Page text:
After the body is dismembered, Vincent and Sophie get rid of the body parts by secretly grinding them up and selling these remains in the butcher shop as “Iranian pork.” When customers ask where Sophie and Vincent get this “Iranian pork,” Sophie and Vincent say that their supplier is a farmer whose identity they want to keep a secret because they don’t want their competition to find out. The “Iranian pork” becomes a big hit in the community, and the butcher shop starts to thrive financially.

But it results in Vincent and Sophie needing to get more of this “special meat,” which they try for themselves and find out that they actually like to eat human flesh. And so, their serial killing begins, as Vincent and Sophie decide to target vegans (especially vegans who come across as self-righteous and preachy) as their murder victims. Vincent (using the rifle that Marc gave him and meat cleavers) does the actual killing, while Sophie eggs him on and is usually the one who decides who the next victim will be. During this murder spree, Vincent and Sophie sometimes pretend to be vegan activists to infiltrate the places where vegan activists congregate.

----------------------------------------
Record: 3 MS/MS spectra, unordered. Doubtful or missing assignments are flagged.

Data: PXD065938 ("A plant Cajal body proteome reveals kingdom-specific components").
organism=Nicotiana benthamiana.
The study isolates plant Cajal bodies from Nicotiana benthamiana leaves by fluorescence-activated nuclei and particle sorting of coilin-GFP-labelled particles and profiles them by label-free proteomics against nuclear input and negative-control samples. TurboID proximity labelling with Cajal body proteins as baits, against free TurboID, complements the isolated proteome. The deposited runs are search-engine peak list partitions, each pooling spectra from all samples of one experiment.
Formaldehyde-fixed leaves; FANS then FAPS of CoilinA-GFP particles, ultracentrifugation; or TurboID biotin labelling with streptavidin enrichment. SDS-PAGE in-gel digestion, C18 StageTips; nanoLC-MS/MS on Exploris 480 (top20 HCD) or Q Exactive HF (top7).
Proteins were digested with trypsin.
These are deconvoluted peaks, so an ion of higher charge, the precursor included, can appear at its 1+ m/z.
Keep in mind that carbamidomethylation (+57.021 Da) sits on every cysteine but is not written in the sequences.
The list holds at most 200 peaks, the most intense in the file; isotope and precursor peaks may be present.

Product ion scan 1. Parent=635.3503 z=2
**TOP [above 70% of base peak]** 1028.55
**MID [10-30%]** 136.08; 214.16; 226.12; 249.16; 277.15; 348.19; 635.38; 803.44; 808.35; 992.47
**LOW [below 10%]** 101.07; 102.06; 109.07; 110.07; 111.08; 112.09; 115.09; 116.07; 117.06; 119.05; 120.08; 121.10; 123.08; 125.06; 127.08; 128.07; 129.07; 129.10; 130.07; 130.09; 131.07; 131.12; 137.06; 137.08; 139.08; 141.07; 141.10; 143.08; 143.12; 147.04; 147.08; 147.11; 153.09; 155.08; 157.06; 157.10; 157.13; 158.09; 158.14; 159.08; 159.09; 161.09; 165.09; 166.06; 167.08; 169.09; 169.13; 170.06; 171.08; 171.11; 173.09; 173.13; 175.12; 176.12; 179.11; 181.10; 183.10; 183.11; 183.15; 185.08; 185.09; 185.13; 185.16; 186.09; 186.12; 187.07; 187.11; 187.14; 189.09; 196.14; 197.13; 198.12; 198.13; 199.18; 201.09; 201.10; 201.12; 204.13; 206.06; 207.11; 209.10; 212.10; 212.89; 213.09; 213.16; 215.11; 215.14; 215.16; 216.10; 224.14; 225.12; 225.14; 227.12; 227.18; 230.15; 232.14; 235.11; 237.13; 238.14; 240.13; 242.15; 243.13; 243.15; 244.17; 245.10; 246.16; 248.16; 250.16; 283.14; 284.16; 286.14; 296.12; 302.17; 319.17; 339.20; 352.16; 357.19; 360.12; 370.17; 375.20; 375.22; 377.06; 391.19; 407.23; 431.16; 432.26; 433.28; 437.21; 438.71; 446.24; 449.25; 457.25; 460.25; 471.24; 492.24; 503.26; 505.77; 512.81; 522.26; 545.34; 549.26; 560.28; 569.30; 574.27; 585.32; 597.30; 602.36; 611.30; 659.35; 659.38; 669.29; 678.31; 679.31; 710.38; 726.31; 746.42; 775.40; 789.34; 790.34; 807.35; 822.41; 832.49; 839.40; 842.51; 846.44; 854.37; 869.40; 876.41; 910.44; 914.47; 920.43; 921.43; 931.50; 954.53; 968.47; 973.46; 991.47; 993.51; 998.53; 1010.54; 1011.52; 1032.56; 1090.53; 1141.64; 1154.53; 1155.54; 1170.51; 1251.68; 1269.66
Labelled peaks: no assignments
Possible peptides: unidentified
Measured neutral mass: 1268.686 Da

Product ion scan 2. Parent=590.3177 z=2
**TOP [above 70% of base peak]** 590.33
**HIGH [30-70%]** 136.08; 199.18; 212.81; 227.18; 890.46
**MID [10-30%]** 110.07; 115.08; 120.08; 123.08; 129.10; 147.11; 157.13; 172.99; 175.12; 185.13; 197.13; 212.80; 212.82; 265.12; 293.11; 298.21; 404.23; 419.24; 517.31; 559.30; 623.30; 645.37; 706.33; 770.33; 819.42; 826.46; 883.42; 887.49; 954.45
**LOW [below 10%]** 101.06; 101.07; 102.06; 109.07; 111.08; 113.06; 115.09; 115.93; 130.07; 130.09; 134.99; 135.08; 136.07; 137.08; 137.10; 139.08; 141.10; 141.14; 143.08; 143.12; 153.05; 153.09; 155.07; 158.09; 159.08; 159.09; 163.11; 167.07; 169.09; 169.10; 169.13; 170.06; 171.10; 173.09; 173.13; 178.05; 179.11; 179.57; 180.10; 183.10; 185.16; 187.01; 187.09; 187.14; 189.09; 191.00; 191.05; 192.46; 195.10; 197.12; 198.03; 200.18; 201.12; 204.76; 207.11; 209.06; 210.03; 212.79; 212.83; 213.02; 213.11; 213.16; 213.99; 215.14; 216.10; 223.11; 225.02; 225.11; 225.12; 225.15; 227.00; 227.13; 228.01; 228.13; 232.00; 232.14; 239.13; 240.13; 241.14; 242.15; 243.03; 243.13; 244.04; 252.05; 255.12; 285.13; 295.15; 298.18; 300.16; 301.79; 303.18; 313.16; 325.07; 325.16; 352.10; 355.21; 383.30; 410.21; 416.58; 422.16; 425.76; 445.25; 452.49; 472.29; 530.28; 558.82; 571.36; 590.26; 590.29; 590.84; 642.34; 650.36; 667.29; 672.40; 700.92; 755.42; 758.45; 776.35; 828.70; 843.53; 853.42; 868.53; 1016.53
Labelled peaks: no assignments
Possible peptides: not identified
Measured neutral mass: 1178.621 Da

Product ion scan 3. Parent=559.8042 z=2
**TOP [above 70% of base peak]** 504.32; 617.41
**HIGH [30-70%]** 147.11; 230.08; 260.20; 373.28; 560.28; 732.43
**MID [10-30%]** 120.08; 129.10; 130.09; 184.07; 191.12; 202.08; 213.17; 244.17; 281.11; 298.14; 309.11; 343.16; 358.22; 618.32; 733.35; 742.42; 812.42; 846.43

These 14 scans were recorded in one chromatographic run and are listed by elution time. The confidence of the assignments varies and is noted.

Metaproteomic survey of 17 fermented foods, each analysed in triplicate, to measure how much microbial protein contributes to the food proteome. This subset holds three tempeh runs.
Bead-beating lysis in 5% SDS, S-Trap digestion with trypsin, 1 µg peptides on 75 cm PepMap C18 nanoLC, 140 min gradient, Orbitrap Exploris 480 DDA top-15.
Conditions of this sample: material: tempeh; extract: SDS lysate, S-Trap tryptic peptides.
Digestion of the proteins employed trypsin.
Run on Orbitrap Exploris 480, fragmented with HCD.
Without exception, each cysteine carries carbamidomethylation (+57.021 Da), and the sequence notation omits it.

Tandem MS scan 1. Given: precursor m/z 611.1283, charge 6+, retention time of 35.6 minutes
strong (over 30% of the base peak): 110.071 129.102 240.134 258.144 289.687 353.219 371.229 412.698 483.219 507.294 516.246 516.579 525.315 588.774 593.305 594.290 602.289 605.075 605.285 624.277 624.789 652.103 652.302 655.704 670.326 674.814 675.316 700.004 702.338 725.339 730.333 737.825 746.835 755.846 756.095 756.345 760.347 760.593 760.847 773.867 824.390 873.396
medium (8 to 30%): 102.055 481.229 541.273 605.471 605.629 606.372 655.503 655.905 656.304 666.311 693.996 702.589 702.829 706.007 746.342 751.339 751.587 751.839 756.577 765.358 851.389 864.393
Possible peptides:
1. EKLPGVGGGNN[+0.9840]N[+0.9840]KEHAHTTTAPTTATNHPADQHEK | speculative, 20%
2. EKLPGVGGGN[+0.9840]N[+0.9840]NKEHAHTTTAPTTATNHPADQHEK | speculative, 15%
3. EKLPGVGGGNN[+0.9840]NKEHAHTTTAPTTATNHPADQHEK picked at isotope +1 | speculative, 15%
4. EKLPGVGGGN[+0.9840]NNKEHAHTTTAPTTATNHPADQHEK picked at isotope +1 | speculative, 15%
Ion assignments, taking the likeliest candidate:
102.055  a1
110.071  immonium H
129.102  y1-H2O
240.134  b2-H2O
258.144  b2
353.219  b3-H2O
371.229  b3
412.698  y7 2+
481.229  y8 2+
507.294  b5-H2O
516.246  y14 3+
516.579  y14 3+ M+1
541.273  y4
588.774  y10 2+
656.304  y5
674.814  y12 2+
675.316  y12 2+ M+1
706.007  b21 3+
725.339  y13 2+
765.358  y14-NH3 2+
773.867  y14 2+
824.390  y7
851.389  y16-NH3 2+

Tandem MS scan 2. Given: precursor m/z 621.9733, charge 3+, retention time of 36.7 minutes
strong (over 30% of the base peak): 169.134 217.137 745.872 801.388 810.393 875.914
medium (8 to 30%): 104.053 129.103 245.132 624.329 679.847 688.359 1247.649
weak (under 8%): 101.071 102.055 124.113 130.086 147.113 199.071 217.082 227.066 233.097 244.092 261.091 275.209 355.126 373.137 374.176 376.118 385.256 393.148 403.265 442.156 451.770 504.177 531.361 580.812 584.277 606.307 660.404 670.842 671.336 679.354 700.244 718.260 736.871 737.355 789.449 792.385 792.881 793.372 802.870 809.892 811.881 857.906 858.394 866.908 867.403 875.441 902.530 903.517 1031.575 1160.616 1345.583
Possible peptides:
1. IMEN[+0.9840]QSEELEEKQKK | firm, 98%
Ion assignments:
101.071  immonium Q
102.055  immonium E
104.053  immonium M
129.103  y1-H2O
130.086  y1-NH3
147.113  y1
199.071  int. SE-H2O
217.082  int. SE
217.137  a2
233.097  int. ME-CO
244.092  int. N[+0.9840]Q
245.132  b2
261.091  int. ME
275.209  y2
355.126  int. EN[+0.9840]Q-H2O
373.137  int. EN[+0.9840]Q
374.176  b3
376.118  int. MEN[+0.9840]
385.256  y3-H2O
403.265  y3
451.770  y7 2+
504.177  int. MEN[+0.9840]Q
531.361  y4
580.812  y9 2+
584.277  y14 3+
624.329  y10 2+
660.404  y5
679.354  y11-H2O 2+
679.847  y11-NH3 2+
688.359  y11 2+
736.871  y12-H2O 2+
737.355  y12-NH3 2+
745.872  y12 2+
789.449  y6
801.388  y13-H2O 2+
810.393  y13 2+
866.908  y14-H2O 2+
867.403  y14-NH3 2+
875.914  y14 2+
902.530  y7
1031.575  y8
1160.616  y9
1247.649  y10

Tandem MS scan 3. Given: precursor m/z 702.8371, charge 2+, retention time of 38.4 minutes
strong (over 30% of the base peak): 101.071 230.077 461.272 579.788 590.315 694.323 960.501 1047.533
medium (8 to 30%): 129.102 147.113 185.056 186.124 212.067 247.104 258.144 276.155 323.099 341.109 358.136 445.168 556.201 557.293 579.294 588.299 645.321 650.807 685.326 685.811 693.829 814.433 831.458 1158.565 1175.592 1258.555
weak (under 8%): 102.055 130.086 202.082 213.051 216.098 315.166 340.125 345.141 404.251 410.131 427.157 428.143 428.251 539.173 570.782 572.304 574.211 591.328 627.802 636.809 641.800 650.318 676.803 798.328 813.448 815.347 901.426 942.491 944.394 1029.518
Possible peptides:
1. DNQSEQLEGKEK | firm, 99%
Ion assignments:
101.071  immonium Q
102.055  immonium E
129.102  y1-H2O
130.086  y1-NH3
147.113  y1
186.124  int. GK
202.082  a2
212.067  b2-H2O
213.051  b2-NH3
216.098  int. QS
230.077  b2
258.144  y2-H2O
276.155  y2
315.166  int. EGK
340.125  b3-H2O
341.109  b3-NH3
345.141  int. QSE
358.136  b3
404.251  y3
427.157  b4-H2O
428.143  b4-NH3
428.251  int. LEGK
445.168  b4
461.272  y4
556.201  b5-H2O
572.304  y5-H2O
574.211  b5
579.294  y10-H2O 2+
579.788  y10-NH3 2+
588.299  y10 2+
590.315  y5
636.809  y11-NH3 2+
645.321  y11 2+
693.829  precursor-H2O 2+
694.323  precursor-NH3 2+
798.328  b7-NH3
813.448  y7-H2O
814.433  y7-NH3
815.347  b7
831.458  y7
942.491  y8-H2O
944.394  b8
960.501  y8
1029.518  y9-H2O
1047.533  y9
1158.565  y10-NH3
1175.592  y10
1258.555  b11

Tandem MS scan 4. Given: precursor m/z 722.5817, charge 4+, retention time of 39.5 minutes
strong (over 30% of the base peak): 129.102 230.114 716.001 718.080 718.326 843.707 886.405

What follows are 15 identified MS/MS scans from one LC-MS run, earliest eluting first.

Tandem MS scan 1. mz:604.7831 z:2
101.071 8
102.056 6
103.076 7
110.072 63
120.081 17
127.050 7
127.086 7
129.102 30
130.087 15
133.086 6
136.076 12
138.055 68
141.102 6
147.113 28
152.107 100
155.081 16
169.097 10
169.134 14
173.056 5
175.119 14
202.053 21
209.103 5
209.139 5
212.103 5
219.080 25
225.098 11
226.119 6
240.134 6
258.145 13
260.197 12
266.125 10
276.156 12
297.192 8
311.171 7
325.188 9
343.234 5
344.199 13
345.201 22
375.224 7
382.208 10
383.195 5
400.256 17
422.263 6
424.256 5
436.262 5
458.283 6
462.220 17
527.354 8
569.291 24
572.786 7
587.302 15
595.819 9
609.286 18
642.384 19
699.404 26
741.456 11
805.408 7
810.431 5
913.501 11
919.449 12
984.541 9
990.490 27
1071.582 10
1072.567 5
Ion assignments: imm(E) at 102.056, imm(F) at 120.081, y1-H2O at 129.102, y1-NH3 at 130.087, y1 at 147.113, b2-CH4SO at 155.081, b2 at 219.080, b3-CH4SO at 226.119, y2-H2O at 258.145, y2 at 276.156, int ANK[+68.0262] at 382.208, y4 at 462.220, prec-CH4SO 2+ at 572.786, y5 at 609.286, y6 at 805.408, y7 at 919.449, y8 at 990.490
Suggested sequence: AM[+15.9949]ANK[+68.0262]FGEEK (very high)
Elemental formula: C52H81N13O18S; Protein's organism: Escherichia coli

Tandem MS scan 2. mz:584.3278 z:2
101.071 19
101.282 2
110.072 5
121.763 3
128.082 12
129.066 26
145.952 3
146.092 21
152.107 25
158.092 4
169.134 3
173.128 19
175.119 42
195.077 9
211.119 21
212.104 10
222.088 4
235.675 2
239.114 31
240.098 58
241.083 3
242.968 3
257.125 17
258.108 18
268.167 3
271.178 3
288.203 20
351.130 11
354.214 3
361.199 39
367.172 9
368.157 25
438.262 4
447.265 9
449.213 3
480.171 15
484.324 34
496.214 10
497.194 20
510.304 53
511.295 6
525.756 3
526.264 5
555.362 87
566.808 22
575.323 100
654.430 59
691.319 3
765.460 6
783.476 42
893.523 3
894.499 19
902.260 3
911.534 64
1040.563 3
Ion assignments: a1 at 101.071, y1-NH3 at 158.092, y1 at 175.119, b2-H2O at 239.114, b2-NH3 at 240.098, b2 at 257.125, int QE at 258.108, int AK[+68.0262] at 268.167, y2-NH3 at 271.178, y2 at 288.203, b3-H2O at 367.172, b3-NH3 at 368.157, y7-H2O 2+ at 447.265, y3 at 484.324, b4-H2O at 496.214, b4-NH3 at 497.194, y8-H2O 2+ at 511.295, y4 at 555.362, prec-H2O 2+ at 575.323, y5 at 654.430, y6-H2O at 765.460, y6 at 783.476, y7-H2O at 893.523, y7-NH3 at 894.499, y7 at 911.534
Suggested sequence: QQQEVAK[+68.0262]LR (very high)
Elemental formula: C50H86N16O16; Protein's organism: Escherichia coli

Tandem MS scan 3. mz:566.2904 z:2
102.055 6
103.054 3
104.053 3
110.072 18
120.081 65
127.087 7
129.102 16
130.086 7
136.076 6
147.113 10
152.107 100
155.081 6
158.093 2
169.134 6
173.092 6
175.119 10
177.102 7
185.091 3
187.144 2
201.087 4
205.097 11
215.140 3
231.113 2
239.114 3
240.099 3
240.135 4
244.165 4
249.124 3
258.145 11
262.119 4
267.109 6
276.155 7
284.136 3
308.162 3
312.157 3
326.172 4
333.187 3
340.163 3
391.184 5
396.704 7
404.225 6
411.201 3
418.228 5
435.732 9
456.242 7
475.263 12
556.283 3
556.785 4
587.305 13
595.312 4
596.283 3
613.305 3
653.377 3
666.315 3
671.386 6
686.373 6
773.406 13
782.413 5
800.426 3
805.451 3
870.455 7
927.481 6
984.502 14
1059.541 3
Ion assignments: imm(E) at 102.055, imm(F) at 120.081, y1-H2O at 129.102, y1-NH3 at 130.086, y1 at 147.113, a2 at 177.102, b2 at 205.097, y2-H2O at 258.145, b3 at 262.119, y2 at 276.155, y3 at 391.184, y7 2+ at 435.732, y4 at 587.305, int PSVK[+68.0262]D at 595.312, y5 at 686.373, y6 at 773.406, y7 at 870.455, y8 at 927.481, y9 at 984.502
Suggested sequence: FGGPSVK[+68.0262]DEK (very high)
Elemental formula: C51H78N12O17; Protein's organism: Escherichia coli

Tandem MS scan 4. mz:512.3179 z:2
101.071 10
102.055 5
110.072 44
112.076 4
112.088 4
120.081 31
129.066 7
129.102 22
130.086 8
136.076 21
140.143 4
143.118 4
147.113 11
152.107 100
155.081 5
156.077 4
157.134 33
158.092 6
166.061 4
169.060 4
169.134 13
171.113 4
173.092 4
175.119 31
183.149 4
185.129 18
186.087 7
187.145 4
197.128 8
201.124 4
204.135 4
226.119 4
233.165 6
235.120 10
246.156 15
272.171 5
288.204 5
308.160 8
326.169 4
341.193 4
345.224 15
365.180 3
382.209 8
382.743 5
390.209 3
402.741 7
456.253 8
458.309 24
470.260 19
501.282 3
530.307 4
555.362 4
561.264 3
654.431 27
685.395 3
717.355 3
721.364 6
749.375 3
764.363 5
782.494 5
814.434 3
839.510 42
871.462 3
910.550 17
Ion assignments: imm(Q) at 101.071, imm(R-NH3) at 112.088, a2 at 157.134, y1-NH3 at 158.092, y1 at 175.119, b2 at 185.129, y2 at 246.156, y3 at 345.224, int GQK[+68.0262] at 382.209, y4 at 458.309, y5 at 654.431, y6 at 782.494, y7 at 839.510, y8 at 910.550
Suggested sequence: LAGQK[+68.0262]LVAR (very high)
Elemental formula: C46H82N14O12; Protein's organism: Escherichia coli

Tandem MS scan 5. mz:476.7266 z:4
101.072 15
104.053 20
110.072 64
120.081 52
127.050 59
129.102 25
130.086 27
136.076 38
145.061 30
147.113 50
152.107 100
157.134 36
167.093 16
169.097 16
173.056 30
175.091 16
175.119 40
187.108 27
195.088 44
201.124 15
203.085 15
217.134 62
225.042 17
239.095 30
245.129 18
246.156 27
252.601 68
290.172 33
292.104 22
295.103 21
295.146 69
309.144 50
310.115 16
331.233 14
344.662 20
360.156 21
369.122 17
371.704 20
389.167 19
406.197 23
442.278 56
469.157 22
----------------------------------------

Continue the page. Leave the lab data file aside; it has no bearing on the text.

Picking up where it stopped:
Around the same time that Vincent and Sophie begin their secret lives as cannibal serial killers, their teenage daughter Chloé Pascal (played by Lisa Do Couto Texeira), a college student who doesn’t live in the same household, introduces her new boyfriend to her parents. He’s an agronomy student named Lucas (played by Victor Meutelet), who is a very strict vegan. Chloé announces to her parents that she’s now become a vegan too. Vincent and Sophie meet Lucas for the very first time in a comical scene where Lucas is invited over for dinner in the Pascal home, but he rejects every dinner item that is served because it violates his vegan standards.

Over time, Vincent and Sophie’s shared bonding about their secret life puts the spark back in their marriage, and their sex life is revived. Vincent and Sophie call off their planned separation and decide to stay together. But at what cost? Vincent is alarmed to find out how far Sophie is willing to go to get “fresh meat.”

For example, Sophie has no problem with wanting to murder women and children, but Vincent is initially appalled by this idea. Sophie is also more cold-hearted when it comes to the mostly male victims whom they choose to kill. For example, Vincent and Sophie target an overweight man named Winnie (played by Tom Pezier), but Vincent hesitates to kill him when Winnie says he was bullied as a child as he begs for his life. Sophie is unmoved by this childhood sob story, and Winnie becomes one of the couple’s murder victims.